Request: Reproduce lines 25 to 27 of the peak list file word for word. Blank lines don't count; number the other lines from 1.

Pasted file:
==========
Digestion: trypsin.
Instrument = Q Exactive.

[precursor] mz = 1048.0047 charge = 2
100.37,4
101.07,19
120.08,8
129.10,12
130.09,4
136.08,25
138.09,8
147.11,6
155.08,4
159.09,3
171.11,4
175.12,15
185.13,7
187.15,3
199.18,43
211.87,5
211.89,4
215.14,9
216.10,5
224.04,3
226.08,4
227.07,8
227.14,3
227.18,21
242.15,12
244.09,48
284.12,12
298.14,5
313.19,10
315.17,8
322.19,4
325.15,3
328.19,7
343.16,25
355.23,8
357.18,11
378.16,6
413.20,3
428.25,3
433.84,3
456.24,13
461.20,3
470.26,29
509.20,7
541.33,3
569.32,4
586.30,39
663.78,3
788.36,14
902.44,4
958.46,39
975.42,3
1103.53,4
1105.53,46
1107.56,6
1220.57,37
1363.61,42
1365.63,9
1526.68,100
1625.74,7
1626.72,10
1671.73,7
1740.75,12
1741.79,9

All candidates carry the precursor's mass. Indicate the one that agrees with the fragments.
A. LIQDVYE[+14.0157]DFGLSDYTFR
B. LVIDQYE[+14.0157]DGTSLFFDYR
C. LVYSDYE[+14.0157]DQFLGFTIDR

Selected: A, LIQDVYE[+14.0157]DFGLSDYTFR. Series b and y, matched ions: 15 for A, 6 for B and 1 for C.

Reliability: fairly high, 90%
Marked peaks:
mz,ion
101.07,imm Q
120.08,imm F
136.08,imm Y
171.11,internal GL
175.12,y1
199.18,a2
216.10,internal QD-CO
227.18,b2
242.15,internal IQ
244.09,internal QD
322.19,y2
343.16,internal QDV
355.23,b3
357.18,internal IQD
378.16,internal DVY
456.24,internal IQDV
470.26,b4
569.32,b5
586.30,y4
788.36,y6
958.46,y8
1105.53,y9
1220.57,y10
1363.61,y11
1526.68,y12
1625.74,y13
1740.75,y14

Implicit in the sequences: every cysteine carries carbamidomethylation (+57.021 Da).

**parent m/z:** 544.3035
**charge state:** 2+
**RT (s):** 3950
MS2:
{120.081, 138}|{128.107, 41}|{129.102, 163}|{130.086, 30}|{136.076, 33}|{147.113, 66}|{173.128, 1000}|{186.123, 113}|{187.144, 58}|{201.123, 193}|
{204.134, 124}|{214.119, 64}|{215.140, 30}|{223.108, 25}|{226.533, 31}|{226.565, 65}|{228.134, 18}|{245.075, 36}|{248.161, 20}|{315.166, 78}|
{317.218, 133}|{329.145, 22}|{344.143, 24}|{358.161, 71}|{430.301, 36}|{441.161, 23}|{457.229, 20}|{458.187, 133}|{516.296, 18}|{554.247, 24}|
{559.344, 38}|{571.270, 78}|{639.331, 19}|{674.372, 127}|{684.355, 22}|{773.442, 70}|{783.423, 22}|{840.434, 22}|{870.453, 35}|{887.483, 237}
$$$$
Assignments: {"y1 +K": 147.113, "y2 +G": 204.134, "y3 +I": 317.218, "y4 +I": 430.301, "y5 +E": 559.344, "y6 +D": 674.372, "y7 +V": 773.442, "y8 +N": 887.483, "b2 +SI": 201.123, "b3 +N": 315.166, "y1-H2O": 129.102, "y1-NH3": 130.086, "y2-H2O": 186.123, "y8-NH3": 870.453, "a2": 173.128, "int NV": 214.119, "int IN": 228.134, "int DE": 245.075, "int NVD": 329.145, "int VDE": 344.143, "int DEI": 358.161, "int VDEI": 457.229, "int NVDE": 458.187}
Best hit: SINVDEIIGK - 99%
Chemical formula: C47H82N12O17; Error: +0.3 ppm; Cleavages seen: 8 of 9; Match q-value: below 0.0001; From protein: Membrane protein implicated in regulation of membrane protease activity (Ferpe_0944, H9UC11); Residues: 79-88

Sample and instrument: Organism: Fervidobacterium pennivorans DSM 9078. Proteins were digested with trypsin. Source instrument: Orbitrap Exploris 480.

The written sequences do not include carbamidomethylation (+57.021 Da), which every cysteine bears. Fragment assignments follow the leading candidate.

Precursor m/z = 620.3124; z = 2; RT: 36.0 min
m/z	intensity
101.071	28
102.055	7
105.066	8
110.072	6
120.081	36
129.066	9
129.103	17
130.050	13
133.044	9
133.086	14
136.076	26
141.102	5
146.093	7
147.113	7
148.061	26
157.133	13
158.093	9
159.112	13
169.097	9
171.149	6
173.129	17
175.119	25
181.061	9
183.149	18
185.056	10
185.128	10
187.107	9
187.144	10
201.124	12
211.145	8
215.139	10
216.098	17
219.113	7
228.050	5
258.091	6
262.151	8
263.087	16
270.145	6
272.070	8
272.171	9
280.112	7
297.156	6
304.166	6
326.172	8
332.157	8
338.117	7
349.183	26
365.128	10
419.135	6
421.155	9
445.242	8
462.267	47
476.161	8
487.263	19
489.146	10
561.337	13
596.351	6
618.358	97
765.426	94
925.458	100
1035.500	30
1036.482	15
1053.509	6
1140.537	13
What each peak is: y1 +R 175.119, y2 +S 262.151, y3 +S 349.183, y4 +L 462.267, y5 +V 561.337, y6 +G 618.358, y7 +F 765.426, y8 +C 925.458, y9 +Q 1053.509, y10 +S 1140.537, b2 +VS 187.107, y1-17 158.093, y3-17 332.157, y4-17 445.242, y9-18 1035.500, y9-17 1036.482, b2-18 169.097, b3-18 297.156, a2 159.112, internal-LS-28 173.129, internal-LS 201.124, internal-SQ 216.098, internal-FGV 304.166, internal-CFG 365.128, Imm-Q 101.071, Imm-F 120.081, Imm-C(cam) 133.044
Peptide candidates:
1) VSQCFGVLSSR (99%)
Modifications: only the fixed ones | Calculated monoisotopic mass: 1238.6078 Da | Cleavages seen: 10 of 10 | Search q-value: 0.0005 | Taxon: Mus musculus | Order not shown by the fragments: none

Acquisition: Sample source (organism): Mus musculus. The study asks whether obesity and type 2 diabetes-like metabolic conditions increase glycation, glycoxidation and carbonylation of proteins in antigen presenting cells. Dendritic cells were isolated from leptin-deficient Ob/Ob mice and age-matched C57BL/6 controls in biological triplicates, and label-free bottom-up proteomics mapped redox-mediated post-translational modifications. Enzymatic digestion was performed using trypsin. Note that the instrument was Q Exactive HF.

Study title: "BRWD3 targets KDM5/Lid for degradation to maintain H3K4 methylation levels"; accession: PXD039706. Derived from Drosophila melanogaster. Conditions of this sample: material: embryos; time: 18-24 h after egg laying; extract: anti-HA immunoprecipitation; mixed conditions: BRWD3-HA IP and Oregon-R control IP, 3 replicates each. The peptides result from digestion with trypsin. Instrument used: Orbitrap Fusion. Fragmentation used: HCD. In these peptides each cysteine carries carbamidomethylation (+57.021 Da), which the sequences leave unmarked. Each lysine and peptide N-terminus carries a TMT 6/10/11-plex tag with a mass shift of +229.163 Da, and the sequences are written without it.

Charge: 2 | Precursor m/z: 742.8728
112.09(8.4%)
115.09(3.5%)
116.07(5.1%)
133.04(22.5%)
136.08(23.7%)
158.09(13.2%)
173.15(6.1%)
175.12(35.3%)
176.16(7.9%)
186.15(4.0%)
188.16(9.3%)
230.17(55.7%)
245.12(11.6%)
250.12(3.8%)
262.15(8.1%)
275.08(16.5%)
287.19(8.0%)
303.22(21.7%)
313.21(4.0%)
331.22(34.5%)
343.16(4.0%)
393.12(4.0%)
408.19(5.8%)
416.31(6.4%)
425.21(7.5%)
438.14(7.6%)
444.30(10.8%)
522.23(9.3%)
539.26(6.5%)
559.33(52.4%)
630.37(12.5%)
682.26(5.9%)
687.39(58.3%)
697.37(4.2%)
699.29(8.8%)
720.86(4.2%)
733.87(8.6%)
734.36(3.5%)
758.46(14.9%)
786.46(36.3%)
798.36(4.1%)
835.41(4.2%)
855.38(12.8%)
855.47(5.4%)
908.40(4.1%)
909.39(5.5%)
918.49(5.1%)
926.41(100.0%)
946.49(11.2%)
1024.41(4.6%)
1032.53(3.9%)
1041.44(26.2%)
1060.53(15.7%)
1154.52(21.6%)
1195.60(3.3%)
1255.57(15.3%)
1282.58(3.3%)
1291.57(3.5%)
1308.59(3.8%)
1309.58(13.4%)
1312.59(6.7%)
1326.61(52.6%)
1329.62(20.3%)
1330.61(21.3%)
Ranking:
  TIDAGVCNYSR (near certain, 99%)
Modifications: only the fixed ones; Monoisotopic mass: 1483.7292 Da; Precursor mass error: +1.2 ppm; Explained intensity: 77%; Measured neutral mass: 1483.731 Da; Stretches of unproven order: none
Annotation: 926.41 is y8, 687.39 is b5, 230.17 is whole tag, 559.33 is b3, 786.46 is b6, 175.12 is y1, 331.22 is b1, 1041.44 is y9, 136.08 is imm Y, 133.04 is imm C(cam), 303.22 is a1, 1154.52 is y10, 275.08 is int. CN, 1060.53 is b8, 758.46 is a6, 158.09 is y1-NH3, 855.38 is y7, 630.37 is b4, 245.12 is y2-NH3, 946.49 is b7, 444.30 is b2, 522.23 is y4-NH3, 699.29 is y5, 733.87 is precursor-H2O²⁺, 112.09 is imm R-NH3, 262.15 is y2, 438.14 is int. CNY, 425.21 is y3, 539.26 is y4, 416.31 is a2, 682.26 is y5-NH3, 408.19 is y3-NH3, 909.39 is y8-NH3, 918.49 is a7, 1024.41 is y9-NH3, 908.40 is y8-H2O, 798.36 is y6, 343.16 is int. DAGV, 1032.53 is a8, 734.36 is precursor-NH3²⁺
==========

227.07,8
227.14,3
227.18,21